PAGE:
PRESS RELEASE

Plastic-Free National Parks Are Needed Now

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FOR IMMEDIATE RELEASE
Wednesday, August 10, 2022
Contact:
Colleen Teubner, cteubner@peer.org, (202) 464-2293
Judith Enck, JudithEnck@Bennington.edu, (518) 605-1770
Mariana Del Valle Prieto Cervantes, marianadelvalle@greenlatinos.org, (831) 256-9024 


Plastic-Free National Parks Are Needed Now

Drive Launched to Remove Plastic Bottles in Two – Not Ten –Years

 

Washington, DC — The Biden administration’s plan to wean national parks off disposable plastic bottle sales by 2032 lacks urgency and is subject to reversal, according to a coalition of groups seeking environmental improvements much sooner. Public Employees for Environmental Responsibility (PEER), GreenLatinos, and Beyond Plastics call on the National Park Service (NPS) to stop signing multi-year concessionaire contracts for single-use plastic bottles sales immediately and ensure access to clean and healthy water sources in all national parks.

Single-use disposable plastic bottles are the single biggest component of waste in national parks. Mountains of plastic bottles and single-use plastic create greenhouse gases, pollute our waters, impact communities, burden wildlife and cost taxpayers to haul away. As park visitation returns to record levels, a tsunami of plastic waste is again swamping our parks.

“Should there be a change of administration, this Biden plan could be wiped out before it has even really begun,” remarked Rocky Mountain PEER Director Chandra Rosenthal, noting that the first draft Biden plan would not be ready for initial review until June 2023. “We need a laser focus on what we can accomplish in the next two years and avoid the myopia of gazing at a distant vista.”

A key recommendation from the groups is an immediate moratorium on any new or renewed NPS contracts providing for consumer sales of disposable plastic bottles for years to come.

“Single-use plastic harms communities of color and low-income communities’ health at every step of the way. By starting to shift away from single-use plastics the National Park Service has a real opportunity to ensure we are moving in the right direction for our communities’ health and being a real concrete role model for others,” said Mariana Del Valle Prieto Cervantes, Director of Strategic Initiatives for GreenLatinos, arguing that concessionaires are willing to stop stocking disposable plastic items, but they need direction from the Park Service. “Concessionaires, staff and visitors are ready to take the first step in phasing out single-use plastics — let’s ensure they don’t have to wait ten years to make obvious and simple shifts now.”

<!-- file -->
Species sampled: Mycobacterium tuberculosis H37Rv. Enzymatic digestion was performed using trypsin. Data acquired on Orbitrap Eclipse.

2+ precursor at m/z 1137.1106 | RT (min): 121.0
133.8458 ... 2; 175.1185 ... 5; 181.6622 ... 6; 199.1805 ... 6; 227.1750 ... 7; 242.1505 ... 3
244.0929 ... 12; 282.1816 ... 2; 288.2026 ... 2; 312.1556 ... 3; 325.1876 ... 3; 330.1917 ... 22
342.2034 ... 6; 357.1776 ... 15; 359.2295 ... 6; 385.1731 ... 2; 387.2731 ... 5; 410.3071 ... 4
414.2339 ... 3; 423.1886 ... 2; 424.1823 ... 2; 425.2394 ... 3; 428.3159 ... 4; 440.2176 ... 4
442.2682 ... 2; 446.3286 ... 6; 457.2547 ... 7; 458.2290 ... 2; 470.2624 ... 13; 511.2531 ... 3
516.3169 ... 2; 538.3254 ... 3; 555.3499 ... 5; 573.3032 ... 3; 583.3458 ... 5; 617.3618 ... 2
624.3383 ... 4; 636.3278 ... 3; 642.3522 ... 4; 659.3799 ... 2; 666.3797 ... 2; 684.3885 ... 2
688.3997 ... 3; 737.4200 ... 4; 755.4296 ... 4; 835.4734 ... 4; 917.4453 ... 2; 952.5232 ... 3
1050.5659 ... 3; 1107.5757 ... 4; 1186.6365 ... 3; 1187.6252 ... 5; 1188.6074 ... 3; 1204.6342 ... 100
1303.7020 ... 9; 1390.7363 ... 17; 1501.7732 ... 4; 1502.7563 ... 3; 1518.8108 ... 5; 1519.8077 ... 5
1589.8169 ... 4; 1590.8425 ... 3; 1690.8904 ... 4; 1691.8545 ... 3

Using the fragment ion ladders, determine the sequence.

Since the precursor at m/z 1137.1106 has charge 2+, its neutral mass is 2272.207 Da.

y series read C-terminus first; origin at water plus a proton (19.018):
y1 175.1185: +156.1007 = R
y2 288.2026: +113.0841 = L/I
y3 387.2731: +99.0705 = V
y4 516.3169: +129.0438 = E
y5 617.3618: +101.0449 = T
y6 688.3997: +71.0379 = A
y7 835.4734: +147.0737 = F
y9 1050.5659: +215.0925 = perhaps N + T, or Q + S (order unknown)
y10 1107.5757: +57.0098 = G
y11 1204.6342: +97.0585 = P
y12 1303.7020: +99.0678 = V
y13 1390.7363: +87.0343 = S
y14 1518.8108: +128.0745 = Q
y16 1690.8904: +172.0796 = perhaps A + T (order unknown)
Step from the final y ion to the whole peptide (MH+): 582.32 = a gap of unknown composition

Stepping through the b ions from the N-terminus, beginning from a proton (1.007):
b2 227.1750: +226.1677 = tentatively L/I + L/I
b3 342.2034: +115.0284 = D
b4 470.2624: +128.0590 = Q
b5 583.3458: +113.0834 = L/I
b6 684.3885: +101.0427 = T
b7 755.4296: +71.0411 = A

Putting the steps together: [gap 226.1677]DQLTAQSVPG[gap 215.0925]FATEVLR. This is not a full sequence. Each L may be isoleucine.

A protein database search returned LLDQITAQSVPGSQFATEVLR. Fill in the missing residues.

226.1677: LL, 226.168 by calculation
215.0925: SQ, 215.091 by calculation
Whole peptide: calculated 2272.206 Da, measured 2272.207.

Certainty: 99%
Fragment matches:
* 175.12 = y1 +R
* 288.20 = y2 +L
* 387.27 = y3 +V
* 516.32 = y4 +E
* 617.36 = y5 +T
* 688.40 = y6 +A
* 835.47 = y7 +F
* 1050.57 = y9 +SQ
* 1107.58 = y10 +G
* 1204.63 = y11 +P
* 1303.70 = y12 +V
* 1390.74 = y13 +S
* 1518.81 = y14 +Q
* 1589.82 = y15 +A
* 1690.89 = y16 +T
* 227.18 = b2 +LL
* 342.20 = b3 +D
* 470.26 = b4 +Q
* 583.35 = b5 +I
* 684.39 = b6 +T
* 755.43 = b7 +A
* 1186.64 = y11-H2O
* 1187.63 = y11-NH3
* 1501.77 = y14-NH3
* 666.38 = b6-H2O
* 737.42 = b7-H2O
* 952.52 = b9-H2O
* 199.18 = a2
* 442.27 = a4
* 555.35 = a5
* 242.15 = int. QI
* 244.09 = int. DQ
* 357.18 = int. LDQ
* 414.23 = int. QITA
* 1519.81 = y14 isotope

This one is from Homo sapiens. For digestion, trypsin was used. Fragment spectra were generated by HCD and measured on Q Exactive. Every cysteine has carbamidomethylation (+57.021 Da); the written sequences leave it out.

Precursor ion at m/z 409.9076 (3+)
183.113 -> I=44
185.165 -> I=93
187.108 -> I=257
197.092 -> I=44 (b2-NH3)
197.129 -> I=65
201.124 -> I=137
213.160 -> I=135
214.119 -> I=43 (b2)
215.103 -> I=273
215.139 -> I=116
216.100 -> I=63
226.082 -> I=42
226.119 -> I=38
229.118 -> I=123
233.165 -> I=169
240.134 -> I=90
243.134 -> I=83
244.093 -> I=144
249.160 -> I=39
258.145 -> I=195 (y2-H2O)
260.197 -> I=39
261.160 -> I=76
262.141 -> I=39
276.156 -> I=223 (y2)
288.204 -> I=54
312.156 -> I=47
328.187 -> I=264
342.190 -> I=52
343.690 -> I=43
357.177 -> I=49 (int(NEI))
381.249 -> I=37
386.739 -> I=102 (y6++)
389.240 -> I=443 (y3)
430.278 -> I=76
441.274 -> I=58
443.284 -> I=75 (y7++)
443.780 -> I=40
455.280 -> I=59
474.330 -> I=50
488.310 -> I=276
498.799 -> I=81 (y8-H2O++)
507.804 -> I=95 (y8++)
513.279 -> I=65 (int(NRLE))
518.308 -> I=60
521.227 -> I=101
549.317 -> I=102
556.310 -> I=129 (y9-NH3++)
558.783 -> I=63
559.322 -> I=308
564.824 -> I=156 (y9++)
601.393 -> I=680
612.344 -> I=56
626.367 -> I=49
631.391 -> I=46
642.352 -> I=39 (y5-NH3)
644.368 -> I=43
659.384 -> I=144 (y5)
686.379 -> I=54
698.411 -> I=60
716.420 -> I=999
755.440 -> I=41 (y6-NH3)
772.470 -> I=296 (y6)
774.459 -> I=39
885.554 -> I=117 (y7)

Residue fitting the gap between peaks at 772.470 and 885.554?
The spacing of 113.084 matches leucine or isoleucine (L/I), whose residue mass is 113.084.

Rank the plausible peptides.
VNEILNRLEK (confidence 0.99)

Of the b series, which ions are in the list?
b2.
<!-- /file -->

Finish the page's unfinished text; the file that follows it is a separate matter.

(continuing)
For more than a decade, the International Bottled Water Association led by Coca Cola (maker of Dasani, the most popular bottled water brand) have tried to prevent national parks from banning plastic water bottles sales, beginning with an embarrassing and ultimately counterproductive attempt to prevent Grand Canyon National Park from going plastic-free in 2011.

After that ham-handed effort failed, NPS allowed but did not encourage parks to ban plastic sales and, during the next five years, 23 NPS sites did so. Then in 2017, during the Trump administration, even that modest policy was rescinded, and park superintendents were forbidden from restricting plastic bottle sales.

In June 2022, the Biden administration announced a policy directing all Interior Department agencies, including NPS, to work toward a goal of reducing plastic waste by 2032. A major concern is that the Biden plan lacks specific plastic reduction targets but instead promises to develop a draft plan for developing targets and an implementation schedule.

“The National Park Service needs to start plastic reductions now, rather than continue its business-as-usual drift,” stated Judith Enck, former EPA Regional Administrator and President of Beyond Plastics. “The planet cannot afford to wait until 2032.”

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Sign the “Two Not Ten” petition

Compare Interior’s plan for decade-long phaseout

Revisit how earlier bottle ban was throttled under Trump

See how well earlier park plastic bans worked

Trace bottlers’ long standing opposition to national park plastic bans